Mass Balance Models in Ecosystems

Ecological modeling has a long history. Various kinds of models have been proposed to describe the properties of ecosystems to date. Among them, the dynamic mathematical model that describes the mass balance in ecosystems is one of the most important ones.

The lake ecosystem is a good example to describe the mass balance model. Because of its closed characteristics and relative easiness to grasp the mass balance than other ecosystems, a large number of models have been proposed for lake ecosystems. Here, the mass balance model is described based on the lake model. The mass balance in a lake is shown in Figure 1. Of course, there are many other organisms and abiotic components in lake ecosystems, such as macrophytes and zoobenthos. However, only some important components are depicted in the figure for simplification.

The mass balance model describes the flow of materials in an ecosystem. In Figure 1, for example, the material flows between phytoplankton, zooplankton, fish, detritus, and dissolved matter (note that these components are called 'state variables' in the modeling practice), and resultant time variations of the biomass and concentrations of these organisms and abiotic compounds are calculated. The variations of these state variables are usually described by simultaneous differential equations (or in some cases it is described

Inflow

Solar radiation

Atmospheric temperature, precipitation, etc.

Solar radiation

Inflow

Phytoplankton

Zooplankton

Fish

\

1 >

/

Dissolved matter

Detritus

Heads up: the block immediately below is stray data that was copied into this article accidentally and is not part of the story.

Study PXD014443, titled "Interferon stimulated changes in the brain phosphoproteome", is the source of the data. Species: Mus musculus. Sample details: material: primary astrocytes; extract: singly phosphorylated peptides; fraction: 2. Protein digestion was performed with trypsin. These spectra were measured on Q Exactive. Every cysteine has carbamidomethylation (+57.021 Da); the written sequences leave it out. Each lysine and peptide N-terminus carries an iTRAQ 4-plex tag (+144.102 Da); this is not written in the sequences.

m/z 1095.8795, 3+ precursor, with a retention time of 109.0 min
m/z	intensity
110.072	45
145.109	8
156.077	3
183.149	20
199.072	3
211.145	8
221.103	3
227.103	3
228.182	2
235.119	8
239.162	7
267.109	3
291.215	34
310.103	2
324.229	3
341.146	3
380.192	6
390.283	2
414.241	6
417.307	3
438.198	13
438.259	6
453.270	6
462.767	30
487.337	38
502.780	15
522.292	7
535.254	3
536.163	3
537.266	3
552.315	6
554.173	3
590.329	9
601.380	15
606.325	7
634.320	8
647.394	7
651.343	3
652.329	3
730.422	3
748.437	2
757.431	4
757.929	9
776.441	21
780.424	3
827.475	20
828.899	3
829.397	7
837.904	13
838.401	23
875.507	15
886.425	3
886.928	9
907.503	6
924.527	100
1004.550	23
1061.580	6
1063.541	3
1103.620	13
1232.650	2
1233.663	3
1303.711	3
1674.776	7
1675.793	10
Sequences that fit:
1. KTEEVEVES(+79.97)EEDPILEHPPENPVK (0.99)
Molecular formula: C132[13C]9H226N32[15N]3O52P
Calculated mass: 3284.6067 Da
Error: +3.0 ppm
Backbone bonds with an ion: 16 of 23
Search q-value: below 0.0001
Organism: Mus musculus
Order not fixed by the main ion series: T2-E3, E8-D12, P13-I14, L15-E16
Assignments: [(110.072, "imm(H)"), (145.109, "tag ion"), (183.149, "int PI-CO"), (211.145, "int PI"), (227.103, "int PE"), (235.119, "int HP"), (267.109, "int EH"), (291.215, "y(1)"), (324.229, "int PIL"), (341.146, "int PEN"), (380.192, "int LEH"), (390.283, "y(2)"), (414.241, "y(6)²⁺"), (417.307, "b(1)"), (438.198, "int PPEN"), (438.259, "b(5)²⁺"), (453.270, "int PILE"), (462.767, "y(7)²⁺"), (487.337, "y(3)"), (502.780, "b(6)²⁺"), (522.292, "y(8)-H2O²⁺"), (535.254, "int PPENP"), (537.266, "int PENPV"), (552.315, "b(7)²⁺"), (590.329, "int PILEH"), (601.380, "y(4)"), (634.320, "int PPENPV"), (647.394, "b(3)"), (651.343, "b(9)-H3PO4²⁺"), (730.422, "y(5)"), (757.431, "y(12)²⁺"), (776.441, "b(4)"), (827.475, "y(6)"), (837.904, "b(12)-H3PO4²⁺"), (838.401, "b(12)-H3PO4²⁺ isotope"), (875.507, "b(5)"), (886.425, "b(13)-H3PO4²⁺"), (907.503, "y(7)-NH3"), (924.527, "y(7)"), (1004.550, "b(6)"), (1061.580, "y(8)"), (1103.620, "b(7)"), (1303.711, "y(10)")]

Outflow

Figure 1 An example of mass balance in a lake.

by simultaneous difference equations) on the basis of the material flows (shown by arrows in Figure 1) among them.

These material flows are described by functions consisting of state variables, kinetic parameters, and effects of environmental factors. The maximum growth rates of phytoplankton, the grazing rate of zooplankton on phy-toplankton, and the decomposition rate of detritus are examples of the parameters. Solar radiation, atmospheric temperature, inflow/outflow of dissolved matter, etc., are examples of environmental factors. These environmental factors are called forcing functions.

The state variables are commonly defined by concentrations of the circulating materials such as carbon, phosphorus, and/or nitrogen. Carbon is the most important element to describe the actual biomass (of course, for carbon circulation, the flows about photosynthesis and respiration are also included, which are not shown in Figure 1 ), whereas phosphorus and nitrogen are the nutrients that control the primary production in an ecosystem. In some situations, another element such as silicon is included when it becomes a limiting factor of primary production (e.g., describing a kind of diatom growth in a lake).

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